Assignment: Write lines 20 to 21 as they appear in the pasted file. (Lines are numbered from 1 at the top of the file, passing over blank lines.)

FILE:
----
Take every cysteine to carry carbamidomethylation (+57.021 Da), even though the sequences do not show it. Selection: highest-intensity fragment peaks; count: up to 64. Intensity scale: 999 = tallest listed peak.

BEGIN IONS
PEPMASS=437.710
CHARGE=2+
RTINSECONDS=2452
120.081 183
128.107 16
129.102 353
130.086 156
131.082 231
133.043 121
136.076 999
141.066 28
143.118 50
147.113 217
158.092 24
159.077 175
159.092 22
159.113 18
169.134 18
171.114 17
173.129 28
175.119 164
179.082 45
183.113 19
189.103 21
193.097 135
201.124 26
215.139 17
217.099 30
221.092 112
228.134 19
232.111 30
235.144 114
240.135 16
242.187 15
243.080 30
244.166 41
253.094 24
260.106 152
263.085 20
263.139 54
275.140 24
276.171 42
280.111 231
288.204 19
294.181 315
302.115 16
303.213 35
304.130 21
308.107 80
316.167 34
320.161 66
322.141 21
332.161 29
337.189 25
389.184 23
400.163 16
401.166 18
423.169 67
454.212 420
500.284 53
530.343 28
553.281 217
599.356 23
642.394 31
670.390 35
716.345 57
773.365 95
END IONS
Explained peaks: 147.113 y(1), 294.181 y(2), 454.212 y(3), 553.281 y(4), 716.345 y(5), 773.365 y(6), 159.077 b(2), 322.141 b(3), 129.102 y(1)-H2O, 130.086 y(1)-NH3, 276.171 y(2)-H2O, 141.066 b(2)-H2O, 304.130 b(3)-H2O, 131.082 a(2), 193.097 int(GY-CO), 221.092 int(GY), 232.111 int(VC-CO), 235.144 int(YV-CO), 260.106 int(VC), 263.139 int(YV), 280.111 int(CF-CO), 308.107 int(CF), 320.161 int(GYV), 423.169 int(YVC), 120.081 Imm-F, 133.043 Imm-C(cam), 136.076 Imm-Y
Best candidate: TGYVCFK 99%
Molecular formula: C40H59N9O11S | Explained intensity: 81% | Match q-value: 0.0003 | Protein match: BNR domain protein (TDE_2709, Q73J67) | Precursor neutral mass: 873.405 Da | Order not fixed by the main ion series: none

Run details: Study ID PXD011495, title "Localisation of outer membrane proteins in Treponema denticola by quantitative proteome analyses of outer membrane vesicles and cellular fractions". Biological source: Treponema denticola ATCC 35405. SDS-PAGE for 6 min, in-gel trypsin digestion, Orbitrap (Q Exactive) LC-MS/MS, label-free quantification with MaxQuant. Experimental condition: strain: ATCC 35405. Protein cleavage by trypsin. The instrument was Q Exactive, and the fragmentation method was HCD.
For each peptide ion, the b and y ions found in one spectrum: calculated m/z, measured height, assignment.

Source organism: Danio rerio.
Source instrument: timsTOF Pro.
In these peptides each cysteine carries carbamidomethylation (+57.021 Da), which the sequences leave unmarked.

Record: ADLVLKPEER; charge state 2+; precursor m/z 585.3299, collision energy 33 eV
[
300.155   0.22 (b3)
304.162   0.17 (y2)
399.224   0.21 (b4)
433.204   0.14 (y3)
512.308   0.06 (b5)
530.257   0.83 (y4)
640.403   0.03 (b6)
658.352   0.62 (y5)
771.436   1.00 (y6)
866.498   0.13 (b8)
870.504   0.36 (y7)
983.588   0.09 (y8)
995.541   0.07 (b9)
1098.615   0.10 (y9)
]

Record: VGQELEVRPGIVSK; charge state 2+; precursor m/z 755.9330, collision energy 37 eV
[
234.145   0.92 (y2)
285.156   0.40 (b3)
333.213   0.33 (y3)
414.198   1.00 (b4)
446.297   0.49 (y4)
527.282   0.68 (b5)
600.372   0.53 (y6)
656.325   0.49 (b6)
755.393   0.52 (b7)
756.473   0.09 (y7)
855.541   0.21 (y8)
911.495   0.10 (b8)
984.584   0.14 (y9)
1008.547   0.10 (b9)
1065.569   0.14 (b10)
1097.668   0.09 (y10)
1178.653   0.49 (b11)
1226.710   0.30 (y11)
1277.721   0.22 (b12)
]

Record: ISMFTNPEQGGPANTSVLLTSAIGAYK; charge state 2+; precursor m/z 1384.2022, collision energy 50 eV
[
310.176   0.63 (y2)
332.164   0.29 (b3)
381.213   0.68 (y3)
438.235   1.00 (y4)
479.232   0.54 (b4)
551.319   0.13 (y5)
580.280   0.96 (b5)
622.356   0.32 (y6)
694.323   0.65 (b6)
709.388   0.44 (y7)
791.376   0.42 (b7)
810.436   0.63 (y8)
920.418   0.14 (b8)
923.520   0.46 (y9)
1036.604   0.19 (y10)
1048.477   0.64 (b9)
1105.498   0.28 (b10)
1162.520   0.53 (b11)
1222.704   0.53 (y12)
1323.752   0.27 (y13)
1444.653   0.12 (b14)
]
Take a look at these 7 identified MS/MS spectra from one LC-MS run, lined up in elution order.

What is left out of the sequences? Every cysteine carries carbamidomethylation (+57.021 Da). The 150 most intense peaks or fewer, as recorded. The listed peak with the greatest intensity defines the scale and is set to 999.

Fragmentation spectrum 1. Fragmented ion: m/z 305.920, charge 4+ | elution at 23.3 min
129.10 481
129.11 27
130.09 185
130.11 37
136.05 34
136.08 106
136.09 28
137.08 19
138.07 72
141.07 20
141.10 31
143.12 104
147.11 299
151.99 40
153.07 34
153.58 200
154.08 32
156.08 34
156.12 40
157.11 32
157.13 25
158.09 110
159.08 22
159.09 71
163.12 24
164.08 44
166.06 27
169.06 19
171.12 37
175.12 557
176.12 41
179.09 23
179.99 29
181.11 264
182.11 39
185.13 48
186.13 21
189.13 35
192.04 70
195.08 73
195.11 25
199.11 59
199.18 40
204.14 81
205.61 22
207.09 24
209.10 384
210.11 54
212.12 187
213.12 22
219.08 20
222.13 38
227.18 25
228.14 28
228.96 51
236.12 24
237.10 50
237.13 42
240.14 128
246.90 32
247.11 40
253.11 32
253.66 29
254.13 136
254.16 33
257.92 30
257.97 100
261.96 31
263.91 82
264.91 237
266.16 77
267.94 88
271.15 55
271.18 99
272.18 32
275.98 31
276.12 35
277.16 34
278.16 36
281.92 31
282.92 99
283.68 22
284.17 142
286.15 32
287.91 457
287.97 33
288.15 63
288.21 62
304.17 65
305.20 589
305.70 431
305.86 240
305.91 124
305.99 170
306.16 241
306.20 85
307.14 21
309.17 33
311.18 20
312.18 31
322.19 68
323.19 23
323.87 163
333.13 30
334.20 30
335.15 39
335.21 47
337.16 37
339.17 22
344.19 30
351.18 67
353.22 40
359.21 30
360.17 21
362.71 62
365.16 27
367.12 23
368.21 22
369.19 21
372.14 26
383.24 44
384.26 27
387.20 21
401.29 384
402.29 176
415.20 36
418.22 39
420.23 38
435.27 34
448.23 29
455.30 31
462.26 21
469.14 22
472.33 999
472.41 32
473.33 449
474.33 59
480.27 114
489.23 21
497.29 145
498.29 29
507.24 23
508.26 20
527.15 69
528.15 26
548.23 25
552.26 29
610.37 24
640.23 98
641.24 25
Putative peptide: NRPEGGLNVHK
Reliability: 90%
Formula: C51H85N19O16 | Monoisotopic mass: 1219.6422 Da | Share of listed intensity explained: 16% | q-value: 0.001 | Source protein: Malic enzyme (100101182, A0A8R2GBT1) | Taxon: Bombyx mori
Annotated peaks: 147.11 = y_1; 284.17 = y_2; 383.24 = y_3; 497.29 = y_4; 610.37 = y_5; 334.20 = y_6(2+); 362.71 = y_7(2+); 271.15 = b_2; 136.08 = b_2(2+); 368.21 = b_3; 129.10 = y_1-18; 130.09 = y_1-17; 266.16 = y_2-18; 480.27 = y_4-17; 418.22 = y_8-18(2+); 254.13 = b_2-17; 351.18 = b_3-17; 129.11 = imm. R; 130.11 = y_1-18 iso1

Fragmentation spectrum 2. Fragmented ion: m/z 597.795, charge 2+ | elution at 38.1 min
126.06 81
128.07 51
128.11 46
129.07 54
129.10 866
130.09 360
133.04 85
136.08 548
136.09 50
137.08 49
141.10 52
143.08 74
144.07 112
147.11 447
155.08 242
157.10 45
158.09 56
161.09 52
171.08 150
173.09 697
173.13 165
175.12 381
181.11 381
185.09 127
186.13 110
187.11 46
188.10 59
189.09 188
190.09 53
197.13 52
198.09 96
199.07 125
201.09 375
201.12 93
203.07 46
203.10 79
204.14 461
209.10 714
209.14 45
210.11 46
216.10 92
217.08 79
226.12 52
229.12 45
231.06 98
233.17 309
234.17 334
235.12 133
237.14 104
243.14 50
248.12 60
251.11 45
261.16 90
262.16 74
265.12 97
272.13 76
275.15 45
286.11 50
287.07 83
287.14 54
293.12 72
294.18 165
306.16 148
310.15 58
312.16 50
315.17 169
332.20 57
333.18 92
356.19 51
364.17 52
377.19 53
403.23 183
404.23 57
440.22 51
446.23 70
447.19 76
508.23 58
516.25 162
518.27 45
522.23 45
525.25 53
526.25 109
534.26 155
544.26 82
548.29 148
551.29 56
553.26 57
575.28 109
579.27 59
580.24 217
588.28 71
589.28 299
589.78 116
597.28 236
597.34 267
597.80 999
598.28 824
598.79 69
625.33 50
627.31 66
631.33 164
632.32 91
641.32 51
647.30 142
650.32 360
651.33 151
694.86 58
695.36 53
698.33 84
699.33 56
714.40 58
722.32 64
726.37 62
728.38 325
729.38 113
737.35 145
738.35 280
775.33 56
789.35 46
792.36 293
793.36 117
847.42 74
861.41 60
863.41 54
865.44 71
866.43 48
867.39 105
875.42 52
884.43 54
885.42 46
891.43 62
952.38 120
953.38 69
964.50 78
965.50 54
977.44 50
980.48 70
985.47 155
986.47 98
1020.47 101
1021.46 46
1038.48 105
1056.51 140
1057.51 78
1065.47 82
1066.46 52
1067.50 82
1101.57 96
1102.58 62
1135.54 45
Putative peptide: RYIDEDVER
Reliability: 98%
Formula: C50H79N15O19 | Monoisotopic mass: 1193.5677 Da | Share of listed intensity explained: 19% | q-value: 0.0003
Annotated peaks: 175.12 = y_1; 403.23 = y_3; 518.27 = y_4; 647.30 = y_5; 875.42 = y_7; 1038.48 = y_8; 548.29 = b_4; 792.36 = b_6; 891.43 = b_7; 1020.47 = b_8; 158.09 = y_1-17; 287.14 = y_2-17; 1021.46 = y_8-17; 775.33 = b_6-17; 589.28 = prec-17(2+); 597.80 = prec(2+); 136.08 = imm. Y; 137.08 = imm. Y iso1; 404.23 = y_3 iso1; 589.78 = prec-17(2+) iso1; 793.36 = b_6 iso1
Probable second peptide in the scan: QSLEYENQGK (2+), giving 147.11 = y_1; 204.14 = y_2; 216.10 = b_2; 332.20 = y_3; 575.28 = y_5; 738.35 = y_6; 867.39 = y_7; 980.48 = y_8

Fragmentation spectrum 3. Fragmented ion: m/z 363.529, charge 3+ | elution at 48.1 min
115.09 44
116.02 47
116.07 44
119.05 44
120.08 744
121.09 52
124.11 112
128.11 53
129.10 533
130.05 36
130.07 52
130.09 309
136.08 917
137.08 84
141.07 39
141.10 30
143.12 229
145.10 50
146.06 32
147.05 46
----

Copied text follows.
169.134 18
171.114 17